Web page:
Organizations involved in assisted suicide help women die more frequently than men

Published on February 19, 2014 at 7:28 AM · No Comments

Organisations involved in assisted suicide help women die more frequently than men. In addition, those living alone, the divorced and well-educated people make above-average use of assisted suicide. This has been demonstrated by a study supported by the Swiss National Science Foundation (SNSF).

In Switzerland, it is legal to assist suicide for altruistic reasons. Doctors in this country are permitted to support patients for whom a cure is not available and whose suffering is unbearable. Opponents of assisted suicide fear that over time the threshold could be lowered and vulnerable people could even be forced to bring their life to an end in this way. Researchers led by Matthias Egger at the Institute of Social and Preventive Medicine at the University of Bern have now investigated whether these fears are supported by the data.

1,301 cases

The right-to-die organisations Exit Deutsche Schweiz, Exit Suisse Romande and Dignitas provided the Swiss Federal Statistical Office with anonymised data on a total of 1,301 cases of assisted suicide provided by the organisations to Swiss residents between 2003 and 2008. The researchers linked the information to data from the Swiss National Cohort - a cohort study of the Swiss population that is based on anonymised census data. These links produced information including the place of residence of the people concerned, their level of education, whether they lived alone and whether they had children.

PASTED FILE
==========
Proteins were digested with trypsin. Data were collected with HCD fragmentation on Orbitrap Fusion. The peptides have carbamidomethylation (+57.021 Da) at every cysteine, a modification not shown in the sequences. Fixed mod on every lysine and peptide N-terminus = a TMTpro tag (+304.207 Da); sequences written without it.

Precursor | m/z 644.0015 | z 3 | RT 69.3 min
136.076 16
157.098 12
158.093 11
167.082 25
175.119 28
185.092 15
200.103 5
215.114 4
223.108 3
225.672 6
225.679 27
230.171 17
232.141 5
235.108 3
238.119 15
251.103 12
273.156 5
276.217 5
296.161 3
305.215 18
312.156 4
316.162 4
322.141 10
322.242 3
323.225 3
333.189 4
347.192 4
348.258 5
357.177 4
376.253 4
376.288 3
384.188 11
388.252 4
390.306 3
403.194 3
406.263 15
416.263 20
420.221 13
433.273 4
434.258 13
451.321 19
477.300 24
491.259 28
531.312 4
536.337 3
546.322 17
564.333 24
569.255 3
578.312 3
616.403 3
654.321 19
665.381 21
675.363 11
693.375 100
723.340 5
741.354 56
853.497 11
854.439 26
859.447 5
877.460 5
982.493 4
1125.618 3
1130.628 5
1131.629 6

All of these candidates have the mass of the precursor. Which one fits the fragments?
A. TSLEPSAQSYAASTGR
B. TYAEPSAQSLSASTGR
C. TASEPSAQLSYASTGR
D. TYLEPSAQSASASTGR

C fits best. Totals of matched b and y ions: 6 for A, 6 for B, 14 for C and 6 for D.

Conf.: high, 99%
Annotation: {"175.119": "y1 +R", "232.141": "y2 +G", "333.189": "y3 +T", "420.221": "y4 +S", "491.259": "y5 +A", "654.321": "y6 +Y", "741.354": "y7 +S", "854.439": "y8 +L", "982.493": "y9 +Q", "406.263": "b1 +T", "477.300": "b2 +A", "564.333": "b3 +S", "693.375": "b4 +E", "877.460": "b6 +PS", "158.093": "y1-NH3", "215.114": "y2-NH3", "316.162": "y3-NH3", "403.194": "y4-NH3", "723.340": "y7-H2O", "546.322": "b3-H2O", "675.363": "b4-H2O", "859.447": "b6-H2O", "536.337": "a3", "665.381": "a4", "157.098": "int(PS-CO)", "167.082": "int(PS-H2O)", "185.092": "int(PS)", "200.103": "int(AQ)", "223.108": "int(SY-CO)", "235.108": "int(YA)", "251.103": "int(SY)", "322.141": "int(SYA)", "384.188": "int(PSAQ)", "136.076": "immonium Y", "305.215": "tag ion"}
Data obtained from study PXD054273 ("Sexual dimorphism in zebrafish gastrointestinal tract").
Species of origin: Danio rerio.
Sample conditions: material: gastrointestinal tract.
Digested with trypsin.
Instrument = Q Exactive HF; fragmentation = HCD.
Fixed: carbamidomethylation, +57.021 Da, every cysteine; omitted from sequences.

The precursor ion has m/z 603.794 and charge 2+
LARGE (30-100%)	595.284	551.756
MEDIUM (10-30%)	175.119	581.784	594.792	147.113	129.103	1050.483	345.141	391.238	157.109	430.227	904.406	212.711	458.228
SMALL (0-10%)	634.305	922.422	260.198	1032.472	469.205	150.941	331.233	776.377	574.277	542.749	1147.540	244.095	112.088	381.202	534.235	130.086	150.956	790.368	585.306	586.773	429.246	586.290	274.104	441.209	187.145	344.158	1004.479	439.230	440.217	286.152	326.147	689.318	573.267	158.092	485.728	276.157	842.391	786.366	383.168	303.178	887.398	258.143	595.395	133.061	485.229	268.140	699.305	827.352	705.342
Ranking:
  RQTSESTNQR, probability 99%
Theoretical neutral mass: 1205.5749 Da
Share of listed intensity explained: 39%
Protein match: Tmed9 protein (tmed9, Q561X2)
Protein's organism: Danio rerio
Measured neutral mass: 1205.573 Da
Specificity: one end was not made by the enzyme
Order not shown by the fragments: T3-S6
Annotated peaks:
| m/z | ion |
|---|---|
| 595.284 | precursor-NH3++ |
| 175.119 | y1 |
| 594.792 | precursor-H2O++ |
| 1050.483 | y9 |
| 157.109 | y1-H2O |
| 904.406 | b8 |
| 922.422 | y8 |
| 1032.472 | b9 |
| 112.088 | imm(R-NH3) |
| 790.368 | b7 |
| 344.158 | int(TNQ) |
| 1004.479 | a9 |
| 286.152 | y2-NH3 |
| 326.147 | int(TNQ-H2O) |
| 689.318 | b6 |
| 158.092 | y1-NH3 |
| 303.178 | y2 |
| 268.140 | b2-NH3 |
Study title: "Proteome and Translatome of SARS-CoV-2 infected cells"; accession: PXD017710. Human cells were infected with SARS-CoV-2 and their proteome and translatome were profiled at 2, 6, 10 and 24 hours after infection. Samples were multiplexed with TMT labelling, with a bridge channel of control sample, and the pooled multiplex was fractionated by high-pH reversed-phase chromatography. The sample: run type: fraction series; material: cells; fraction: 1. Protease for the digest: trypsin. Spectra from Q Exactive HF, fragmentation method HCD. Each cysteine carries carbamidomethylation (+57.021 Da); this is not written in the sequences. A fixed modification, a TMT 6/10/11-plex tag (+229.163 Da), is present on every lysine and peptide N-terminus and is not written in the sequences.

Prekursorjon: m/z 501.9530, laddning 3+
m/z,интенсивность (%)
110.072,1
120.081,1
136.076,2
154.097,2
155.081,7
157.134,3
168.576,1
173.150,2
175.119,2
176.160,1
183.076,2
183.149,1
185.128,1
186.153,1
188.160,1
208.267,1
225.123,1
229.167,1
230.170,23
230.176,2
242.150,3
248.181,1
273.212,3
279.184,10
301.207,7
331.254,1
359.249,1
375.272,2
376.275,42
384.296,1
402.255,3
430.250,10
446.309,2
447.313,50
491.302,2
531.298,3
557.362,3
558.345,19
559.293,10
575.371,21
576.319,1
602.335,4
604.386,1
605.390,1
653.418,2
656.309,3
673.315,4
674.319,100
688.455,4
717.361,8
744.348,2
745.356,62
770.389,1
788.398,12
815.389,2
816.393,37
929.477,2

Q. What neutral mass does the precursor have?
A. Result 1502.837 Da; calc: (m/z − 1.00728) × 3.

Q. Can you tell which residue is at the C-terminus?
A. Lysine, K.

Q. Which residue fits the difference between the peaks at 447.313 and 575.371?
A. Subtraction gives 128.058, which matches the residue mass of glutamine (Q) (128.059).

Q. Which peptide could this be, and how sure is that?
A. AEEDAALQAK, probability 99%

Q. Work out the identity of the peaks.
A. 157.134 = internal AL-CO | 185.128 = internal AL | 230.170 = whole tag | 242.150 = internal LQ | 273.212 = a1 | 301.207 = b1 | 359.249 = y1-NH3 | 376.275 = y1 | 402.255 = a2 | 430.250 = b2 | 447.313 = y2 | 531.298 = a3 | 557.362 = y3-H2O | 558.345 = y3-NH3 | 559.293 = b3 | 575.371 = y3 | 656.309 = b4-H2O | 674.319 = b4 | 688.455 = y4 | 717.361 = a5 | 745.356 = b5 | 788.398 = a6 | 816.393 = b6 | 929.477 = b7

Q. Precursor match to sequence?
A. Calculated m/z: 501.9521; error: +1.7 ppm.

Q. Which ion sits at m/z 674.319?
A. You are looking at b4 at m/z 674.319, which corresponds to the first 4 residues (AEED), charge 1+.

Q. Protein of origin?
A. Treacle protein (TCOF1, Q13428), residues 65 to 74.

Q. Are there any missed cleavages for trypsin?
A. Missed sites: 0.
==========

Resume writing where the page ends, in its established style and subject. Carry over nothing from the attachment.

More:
The study, which has just been published (*), showed that more women than men (740 women compared with 561 men) die from assisted suicide. The proportion of women is also higher when the fact that there are more older women than older men is taken into account. People living alone and those who are divorced are also more likely to seek an assisted suicide than married and socially integrated persons. Younger people with children seek out suicide assistance less frequently than those who have no children; although the existence of children appears not to offer any protection among older people. "The results indicate that there could well be vulnerable groups," says Matthias Egger. "Social isolation and loneliness are known to be risk factors for suicide, and this might also be the case for assisted suicide."

In wealthy residential areas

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